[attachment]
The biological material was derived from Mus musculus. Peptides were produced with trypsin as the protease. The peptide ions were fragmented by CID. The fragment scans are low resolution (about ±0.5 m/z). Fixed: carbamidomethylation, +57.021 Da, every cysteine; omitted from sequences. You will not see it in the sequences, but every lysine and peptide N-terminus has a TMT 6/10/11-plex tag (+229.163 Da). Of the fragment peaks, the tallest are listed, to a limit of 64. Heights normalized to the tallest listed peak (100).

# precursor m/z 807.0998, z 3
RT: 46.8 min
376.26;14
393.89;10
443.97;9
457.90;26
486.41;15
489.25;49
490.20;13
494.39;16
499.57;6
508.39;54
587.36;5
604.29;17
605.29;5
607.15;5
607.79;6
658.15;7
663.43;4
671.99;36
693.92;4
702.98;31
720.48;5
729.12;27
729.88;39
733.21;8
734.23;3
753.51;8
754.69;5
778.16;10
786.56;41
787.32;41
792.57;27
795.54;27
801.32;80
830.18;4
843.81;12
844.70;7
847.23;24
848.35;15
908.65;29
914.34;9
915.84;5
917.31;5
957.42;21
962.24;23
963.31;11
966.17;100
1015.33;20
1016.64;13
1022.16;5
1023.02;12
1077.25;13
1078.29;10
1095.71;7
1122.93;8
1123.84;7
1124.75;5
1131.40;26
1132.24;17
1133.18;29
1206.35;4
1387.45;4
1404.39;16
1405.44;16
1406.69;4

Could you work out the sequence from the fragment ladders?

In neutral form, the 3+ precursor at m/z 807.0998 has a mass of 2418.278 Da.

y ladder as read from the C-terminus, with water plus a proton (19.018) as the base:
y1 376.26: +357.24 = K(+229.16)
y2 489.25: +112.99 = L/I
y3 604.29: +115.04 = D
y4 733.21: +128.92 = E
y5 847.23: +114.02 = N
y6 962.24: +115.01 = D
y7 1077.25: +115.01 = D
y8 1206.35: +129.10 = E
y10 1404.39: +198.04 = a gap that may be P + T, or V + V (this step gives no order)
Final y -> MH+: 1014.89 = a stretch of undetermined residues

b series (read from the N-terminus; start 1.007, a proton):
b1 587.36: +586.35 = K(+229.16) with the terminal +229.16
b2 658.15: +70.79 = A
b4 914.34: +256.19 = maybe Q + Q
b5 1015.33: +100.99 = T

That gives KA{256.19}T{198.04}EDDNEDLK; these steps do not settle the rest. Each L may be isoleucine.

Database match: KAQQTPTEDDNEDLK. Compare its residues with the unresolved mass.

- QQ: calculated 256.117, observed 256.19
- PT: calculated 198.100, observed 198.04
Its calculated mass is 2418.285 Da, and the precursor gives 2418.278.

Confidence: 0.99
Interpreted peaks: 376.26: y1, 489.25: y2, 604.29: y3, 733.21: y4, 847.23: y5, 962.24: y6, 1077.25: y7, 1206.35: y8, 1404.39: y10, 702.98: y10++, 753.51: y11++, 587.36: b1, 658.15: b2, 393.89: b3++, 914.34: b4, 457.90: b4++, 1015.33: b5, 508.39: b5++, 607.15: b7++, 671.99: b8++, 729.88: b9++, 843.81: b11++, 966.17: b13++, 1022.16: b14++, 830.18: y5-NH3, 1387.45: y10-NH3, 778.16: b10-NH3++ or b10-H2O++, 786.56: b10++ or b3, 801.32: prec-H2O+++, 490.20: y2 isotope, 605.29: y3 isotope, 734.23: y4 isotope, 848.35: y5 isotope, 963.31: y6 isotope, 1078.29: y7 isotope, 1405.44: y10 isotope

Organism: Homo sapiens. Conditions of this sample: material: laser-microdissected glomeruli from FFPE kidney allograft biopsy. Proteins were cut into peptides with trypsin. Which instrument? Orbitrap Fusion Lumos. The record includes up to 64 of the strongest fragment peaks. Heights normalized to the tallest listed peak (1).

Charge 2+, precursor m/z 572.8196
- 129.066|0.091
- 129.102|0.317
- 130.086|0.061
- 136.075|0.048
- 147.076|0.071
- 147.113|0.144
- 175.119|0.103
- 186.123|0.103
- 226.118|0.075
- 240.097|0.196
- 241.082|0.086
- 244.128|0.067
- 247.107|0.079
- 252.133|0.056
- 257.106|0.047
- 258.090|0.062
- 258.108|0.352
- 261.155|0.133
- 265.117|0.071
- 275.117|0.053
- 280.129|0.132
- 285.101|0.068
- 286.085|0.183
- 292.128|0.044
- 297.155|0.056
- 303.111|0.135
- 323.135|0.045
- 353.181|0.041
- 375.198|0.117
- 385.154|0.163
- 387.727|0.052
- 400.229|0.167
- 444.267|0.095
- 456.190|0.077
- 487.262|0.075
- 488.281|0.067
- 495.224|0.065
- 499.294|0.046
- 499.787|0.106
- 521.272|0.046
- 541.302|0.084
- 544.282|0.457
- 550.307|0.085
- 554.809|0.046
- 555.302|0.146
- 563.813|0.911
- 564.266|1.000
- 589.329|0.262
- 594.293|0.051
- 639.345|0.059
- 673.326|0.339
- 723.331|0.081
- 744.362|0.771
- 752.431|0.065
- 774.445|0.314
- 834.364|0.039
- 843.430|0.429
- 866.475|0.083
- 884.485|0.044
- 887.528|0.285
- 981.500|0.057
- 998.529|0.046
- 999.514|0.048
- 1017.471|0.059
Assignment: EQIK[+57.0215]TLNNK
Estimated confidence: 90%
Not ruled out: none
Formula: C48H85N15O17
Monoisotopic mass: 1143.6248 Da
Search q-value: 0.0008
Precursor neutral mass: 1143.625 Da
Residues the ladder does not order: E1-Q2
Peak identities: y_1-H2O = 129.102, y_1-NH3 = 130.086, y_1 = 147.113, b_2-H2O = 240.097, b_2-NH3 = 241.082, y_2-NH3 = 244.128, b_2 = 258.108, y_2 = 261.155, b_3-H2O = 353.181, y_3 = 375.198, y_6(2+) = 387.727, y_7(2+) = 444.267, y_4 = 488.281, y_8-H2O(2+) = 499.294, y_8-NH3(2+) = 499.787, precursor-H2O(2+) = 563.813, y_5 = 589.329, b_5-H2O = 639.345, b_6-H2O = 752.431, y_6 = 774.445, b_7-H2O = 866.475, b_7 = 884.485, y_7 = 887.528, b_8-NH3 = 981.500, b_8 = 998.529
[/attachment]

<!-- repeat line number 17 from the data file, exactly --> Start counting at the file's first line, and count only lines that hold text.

607.15;5